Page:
The medicines exist to treat diabetes successfully and affordably, even in the poorest settings. But today there are tens of millions of people living with diabetes who cannot get the life-saving insulin that they need – because it is too costly alongside other necessities in life, or in some parts of the world isn’t on the shelf when it is needed.
As the world’s biggest producer of medicines for diabetes, we stand on the frontline of the challenge of affordability and availability. It’s our ambition that everyone who needs our essential medicines can access them, at prices that they can afford.
In 2018, 5 million people with diabetes were treated with our human insulin at a maximum of 4 USD per 10ml vial
Our Changing Diabetes in Children® programme has reached 22,000+ children and adolescents with type 1 diabetes
In 2018, we donated 85 million Danish Kroner to the World
When we determine how to price our medicines, we consider a number of country specific factors: the value that the medicine brings to patients, how the medicine compares with alternative treatments for the same disease, the local healthcare system and other socio-economic factors.
Insulin is a special case. For people with type 1 diabetes and for some people with type 2 diabetes, it is an essential, life-saving medicine for which there is no alternative. It’s our ambition that everyone who needs insulin has access to it at prices they can afford.
Our Access to Insulin Commitment guarantees that we will provide low-priced human insulin for people living with diabetes in low- and middle-income countries.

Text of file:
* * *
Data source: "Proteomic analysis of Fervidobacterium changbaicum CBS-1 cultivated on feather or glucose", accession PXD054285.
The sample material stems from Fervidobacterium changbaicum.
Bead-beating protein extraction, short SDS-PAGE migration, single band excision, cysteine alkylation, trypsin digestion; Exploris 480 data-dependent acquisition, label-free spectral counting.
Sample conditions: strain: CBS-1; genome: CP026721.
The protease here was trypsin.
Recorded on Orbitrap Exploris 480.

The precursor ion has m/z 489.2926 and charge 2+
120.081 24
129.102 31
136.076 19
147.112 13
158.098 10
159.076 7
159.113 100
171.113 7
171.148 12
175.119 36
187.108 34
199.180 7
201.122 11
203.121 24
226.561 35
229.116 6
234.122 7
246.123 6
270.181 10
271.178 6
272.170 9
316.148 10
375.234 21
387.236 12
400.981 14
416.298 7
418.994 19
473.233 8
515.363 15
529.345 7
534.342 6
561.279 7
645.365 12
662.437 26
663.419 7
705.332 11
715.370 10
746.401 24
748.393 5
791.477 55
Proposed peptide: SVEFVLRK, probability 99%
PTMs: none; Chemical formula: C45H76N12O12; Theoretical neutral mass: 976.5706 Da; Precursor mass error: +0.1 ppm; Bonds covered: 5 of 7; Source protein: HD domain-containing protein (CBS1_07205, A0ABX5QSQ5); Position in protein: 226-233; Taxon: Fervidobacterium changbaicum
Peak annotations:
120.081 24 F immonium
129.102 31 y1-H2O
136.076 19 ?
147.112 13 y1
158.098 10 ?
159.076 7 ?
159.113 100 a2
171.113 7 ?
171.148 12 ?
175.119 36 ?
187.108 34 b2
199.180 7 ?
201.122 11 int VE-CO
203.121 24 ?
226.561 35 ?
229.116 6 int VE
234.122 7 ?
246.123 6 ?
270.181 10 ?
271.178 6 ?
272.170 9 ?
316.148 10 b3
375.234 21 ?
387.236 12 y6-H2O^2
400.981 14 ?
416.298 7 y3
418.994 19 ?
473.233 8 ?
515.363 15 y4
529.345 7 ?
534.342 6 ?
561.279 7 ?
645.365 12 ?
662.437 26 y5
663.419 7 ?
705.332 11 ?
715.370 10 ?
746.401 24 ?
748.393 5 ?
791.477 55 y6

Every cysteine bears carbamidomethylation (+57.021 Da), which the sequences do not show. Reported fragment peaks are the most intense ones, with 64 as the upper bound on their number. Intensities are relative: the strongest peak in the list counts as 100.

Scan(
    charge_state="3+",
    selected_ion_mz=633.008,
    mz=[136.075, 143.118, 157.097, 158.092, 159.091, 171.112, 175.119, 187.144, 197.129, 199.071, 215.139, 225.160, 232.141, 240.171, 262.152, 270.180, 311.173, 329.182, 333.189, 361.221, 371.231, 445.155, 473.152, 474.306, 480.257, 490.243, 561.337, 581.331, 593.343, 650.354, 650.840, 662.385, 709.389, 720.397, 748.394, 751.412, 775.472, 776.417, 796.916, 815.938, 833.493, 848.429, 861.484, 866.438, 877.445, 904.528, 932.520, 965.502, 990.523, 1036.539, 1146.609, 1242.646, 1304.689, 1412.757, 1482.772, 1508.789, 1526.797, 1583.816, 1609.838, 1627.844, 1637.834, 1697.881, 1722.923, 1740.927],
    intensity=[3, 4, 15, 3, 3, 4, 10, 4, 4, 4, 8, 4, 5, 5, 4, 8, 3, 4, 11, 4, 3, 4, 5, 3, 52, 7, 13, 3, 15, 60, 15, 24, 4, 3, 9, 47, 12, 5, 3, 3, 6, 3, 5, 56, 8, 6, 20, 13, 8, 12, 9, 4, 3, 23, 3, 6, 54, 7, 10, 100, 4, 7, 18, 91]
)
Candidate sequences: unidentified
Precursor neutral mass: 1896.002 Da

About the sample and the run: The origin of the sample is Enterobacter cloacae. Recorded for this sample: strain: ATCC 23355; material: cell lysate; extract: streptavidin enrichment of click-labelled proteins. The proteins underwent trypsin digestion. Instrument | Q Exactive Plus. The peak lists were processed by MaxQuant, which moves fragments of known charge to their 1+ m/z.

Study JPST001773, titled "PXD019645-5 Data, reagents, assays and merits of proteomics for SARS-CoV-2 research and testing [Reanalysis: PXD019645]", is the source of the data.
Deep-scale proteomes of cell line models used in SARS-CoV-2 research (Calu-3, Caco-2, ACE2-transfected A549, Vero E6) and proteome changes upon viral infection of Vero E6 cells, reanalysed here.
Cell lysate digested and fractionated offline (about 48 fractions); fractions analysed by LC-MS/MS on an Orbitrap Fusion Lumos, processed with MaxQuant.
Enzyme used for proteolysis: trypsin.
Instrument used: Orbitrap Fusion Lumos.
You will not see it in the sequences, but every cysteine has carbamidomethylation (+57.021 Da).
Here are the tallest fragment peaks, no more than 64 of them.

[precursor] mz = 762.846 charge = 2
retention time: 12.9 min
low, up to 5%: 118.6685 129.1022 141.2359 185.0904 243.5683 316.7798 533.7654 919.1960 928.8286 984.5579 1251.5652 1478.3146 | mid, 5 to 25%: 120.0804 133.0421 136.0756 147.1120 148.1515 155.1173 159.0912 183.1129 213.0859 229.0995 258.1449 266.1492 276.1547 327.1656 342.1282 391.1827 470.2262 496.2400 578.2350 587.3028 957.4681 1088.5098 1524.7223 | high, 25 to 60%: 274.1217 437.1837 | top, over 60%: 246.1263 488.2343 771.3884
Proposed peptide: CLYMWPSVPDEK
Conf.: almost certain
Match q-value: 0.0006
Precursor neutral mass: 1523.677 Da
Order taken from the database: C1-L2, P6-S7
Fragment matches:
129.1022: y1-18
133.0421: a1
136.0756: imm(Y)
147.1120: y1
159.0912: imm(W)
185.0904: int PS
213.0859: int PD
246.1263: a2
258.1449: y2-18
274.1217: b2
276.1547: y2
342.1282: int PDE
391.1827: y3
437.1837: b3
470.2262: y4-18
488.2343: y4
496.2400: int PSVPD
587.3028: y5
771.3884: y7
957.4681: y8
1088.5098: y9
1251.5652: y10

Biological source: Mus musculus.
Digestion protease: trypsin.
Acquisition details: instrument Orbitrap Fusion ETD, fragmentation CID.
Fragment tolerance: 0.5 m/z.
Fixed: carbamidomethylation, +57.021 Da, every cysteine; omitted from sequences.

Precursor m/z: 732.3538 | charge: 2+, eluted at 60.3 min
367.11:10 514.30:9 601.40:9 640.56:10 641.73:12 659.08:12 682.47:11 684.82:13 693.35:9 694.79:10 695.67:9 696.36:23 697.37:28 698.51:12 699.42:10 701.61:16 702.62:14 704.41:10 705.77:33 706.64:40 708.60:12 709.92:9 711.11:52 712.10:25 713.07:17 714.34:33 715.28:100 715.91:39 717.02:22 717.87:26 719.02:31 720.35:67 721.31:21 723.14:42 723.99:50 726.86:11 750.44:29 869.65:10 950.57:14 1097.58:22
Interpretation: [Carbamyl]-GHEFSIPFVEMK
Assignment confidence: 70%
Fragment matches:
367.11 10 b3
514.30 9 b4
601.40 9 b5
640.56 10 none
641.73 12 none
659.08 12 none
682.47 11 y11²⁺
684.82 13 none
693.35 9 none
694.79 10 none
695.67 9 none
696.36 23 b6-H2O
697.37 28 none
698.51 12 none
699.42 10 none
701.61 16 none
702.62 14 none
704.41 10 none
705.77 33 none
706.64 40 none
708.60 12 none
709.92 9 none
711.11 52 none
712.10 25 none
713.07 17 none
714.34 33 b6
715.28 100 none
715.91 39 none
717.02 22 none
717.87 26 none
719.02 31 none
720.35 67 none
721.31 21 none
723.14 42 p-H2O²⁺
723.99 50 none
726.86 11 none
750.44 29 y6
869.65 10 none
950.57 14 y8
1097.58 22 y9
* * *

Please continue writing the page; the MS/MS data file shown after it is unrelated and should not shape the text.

Today, our commitment covers 78 countries, home to 124 million people with diabetes, as well as selected humanitarian organisations operating in crisis areas.
We recognise that some people with diabetes in the United States are increasingly finding it hard to pay for their healthcare, including our diabetes medicines.
Ensuring access and affordability is a responsibility we share with all involved in healthcare and we are going to do our part.
The diabetes challenge hits underserved communities the hardest, especially those in low- and middle-income countries. When barriers to medicine and basic healthcare put people living with diabetes at risk of developing complications such as heart disease, blindness, kidney damage and amputations.
Our efforts in low- and middle-income countries focus on people who
are the most vulnerable and we have put in place affordability and
access programmes in over two-thirds of the countries where we
We are working through a growing range of partnerships to expand our efforts and embed solutions into our day-to-day business.
Through a combination of our programmes and partnerships, we are helping people access the care they need, no matter where they live.
In 2002, we established the World Diabetes Foundation to invest hundreds of millions of dollars in the prevention and treatment of diabetes in low- and middle-income countries.
The Foundation’s network of public and private partners have helped shape the system of support for people with diabetes in countries around the world.
Haemophilia is a hereditary bleeding disorder affecting one in 10,000 people.1 75% of people with haemophilia live in the developing world, where most do not have a diagnosis or access to adequate care.